When Kim Jong-Il rose to power under his father, Kim Il-Sung, he had some 30 years to consolidate his leadership during which time he was purging unfriendly individuals, moving his supporters into positions of power, and testing them. Still, after his father died, he spent three years consolidating his leadership and solidifying his grip on power and, reportedly, dodging assassins.

 

We know little about the process Kim Jong-Il used to groom Kim Jong-Un; like most things in North Korea, that process was handled in great secrecy. In the aftermath of Kim Jong-Il's stroke in 2008, Kim Jong-Un was rumored to be the designated successor in mid-2009, though Kim Jong-Il did not promote him consistent with this possibility. And until October 2010, Kim Jong-Un's public profile had been largely non-existent without so much as a picture of him being made public since his mid-teens.

 

With his father's support over the last year, Kim Jong-Un has tried to rapidly reshape the North Korean leadership structure, giving him many new subordinates who are untried and lacking experience. Some will clearly make mistakes.

 

Kim Jong-Un has also been associated with some major mistakes, such as the December 2009 North Korean currency revaluation that caused the price of a kilogram of rice to soar from 22 won to 220 won in just two months. This incredible hyperinflation has undermined public confidence in his leadership, even among the elites.

 

Kim Jong-Un thus takes over the leadership of North Korea from a position of some weakness, which could prompt early saber rattling from Pyongyang. Indeed, he has been credited with the North Korean provocations of 2010—the sinking of a South Korean warship and the artillery shelling of a South Korean island—as an effort to demonstrate his strength and his support of the North Korean military. Further provocative acts in the first quarter of 2012, such as a nuclear weapons test, are hardly out of the question.

 

For South Korea and the United States, this is a time to maximize deterrence of North Korea. That means posturing defenses to meet any North Korean aggression, just as South Korean President Lee Myung-bak has done. President Lee also could warn North Korean leaders that any violation of UN Security Council Resolutions, such a nuclear test, would be seen as an act of desperation, signaling weakness rather than strength.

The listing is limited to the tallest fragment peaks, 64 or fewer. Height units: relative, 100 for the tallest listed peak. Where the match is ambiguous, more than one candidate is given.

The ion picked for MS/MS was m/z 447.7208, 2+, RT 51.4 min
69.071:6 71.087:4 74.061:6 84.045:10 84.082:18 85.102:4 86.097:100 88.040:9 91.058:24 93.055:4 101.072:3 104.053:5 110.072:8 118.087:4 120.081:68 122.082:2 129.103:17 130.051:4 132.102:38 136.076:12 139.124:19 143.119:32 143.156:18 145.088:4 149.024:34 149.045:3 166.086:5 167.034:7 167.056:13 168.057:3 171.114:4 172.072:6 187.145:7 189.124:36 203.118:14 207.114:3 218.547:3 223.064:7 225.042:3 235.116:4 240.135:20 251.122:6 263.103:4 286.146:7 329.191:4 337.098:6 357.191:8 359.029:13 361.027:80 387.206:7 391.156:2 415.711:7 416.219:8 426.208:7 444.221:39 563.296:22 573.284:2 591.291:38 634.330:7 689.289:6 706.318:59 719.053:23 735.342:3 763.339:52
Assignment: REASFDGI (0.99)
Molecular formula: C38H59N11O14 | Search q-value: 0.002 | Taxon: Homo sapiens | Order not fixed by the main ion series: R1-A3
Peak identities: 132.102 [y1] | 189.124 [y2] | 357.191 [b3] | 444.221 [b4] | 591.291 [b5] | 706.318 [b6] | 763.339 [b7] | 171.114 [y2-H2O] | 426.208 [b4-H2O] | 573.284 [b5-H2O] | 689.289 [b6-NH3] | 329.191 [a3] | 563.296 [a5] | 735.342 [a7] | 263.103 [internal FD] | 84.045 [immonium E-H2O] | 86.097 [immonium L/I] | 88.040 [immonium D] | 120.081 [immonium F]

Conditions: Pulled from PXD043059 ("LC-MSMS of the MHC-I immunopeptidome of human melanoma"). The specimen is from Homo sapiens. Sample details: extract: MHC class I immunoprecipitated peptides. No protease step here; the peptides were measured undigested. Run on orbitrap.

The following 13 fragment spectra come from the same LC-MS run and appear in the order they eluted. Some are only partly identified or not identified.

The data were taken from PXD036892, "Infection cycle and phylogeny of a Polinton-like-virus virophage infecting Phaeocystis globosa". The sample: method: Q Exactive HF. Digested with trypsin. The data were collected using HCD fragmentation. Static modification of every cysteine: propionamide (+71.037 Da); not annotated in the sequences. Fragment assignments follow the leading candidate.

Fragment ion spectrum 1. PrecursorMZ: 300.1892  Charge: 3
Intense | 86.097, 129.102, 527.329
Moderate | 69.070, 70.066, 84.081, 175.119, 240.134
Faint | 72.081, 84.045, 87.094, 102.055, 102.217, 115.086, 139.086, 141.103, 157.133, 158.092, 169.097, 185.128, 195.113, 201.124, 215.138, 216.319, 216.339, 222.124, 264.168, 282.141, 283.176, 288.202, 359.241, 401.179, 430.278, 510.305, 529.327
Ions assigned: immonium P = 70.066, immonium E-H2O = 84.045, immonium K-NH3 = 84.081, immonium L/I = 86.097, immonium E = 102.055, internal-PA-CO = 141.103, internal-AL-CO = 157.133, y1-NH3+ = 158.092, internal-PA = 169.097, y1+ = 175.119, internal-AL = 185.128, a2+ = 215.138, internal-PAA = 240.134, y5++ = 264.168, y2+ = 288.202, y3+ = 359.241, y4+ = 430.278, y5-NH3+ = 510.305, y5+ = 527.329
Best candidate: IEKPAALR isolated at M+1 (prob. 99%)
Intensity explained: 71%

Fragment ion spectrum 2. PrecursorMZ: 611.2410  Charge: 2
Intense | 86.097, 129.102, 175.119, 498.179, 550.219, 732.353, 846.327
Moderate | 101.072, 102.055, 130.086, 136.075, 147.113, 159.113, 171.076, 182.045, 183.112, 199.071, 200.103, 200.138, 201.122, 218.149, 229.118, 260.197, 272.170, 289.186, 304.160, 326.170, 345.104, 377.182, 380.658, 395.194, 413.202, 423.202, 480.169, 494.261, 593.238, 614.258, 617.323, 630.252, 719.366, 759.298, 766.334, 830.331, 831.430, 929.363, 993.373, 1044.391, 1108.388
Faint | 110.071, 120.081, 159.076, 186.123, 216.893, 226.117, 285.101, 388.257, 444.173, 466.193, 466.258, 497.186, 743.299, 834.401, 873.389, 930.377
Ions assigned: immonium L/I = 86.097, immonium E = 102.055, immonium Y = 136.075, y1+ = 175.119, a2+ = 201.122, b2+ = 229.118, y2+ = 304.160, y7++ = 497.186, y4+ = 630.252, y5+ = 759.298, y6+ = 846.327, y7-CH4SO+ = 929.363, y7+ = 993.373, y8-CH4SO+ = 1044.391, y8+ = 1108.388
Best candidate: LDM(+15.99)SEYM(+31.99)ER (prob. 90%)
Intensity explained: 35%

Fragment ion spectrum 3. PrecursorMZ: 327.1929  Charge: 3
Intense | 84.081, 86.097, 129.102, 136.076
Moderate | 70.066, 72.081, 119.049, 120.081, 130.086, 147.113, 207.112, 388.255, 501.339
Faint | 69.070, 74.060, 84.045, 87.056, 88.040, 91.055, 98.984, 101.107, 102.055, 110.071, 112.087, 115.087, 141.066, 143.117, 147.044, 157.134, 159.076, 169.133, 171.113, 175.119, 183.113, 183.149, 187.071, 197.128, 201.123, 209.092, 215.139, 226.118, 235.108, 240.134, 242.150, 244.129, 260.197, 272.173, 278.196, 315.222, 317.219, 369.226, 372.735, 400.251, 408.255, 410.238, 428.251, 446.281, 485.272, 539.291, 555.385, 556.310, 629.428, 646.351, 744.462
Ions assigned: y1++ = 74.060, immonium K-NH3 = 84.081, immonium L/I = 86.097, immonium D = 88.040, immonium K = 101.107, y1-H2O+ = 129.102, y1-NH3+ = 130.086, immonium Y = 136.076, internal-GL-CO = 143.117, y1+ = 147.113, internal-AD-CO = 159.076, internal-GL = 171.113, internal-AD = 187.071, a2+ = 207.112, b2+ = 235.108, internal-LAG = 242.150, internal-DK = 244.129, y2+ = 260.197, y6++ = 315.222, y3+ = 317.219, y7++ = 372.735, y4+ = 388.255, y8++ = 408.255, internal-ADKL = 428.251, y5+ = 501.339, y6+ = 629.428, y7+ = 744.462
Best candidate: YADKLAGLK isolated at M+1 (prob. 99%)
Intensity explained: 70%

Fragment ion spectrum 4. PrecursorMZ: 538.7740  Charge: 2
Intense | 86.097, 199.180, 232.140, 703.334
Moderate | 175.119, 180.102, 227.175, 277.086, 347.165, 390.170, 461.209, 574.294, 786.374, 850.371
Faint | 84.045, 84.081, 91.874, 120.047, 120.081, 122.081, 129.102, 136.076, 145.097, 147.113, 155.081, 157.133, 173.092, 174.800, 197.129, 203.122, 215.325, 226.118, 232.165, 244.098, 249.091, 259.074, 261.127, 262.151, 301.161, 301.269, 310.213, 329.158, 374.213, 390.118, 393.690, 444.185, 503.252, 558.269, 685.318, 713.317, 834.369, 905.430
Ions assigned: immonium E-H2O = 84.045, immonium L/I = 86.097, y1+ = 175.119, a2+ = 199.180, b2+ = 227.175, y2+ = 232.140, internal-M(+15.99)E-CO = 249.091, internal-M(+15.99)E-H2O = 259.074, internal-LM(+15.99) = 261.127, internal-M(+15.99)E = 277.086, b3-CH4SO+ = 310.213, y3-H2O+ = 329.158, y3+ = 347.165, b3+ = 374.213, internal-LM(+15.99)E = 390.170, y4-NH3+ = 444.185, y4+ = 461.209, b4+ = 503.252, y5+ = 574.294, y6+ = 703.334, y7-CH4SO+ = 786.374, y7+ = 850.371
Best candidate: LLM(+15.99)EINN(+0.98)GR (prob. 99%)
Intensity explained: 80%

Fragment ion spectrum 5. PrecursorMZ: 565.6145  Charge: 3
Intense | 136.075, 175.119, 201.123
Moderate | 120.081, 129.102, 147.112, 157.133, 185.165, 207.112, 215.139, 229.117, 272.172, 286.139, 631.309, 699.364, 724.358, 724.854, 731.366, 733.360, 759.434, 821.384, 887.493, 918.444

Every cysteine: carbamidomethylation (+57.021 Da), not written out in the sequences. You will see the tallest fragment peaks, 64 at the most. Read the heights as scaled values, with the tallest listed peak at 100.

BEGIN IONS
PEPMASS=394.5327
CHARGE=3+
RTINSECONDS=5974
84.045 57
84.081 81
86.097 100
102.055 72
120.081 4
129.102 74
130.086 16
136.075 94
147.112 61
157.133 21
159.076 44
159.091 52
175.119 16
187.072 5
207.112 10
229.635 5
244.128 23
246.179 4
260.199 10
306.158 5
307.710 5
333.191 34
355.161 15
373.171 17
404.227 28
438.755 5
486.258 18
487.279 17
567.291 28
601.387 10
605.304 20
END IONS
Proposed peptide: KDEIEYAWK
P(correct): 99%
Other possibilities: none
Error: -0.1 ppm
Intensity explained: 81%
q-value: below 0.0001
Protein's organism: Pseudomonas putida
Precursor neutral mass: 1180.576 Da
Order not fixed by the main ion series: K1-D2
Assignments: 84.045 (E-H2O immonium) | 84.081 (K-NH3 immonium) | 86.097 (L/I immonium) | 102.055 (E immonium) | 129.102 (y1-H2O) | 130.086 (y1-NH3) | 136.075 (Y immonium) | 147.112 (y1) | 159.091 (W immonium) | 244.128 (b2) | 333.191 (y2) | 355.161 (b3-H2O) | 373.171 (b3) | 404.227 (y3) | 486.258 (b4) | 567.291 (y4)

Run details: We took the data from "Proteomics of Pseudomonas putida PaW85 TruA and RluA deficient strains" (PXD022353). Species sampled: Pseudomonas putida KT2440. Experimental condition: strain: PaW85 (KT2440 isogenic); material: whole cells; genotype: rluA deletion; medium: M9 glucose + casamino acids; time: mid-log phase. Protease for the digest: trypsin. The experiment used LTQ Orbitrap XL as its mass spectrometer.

If the regime is really that weak, President Lee would have no choice but to start some active preparations for a North Korean government collapse. Though not likely, a collapse and civil war would be disastrous for both Koreas. Both South Korea and the United States could be required to offer significant humanitarian aid. President Lee could invite the United States to deploy US Marines permanently to his country to train for such humanitarian missions.

 

President Lee also could seek insights into North Korea's nuclear weapons and ballistic missile programs by initiating an active program to encourage its scientists to defect. Defecting scientists can yield huge value, as the United States learned in the early 1990s when two senior Soviet scientists defected, bringing with them information on Soviet biological weapons research and production. At the very least, President Lee should signal that South Korea will seek selected North Korean defectors if a nuclear test is undertaken.

 

The first clues about the new order in Pyongyang have already started to emerge, with the list of prioritized attendees for Kim Jong-Il's funeral. The party leadership is at the top of that list, suggesting that Kim Jong-Un will downgrade the role of the military, a very risky gambit. North Korea has also announced that there will be no foreign delegations invited to the funeral, raising further questions about instability in North Korea.